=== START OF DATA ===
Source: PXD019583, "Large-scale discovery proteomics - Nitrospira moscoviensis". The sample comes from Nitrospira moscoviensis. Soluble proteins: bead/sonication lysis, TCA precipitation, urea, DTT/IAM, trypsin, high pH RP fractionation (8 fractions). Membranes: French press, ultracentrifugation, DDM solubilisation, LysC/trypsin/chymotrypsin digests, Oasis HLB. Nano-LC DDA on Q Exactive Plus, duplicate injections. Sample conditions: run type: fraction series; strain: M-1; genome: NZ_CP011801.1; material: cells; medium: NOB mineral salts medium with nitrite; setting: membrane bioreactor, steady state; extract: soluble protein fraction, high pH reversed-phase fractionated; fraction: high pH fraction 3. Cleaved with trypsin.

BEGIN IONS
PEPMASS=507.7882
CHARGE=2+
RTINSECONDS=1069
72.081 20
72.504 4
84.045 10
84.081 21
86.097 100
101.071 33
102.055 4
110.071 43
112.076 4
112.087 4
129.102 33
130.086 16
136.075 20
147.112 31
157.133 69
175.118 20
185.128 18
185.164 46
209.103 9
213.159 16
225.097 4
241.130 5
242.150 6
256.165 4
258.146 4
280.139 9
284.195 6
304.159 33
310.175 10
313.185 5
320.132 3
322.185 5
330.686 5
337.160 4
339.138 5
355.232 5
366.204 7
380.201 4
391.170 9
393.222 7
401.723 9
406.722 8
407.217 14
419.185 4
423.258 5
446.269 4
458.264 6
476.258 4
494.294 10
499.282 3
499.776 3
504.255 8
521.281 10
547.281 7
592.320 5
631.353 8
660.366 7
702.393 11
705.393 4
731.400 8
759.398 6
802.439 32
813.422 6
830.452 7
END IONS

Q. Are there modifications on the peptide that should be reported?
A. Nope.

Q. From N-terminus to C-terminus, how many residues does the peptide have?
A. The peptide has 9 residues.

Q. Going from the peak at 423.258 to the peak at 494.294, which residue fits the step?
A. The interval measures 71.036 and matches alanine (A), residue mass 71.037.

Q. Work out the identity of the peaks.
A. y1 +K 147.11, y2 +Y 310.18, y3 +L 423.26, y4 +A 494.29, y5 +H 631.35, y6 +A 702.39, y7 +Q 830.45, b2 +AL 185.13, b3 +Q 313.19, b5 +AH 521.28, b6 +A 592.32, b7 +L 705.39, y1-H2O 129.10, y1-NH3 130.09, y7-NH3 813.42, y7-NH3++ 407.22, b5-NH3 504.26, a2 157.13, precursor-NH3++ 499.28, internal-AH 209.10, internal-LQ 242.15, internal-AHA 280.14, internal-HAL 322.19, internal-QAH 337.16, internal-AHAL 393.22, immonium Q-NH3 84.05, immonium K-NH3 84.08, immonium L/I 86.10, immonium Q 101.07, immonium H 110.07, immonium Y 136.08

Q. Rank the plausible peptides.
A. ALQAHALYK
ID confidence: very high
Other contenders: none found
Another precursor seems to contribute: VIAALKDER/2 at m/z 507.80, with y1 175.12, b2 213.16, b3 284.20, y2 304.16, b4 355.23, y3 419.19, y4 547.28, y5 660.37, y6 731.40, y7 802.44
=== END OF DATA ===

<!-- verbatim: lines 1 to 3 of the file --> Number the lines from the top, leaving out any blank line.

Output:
Source: PXD019583, "Large-scale discovery proteomics - Nitrospira moscoviensis". The sample comes from Nitrospira moscoviensis. Soluble proteins: bead/sonication lysis, TCA precipitation, urea, DTT/IAM, trypsin, high pH RP fractionation (8 fractions). Membranes: French press, ultracentrifugation, DDM solubilisation, LysC/trypsin/chymotrypsin digests, Oasis HLB. Nano-LC DDA on Q Exactive Plus, duplicate injections. Sample conditions: run type: fraction series; strain: M-1; genome: NZ_CP011801.1; material: cells; medium: NOB mineral salts medium with nitrite; setting: membrane bioreactor, steady state; extract: soluble protein fraction, high pH reversed-phase fractionated; fraction: high pH fraction 3. Cleaved with trypsin.

BEGIN IONS
PEPMASS=507.7882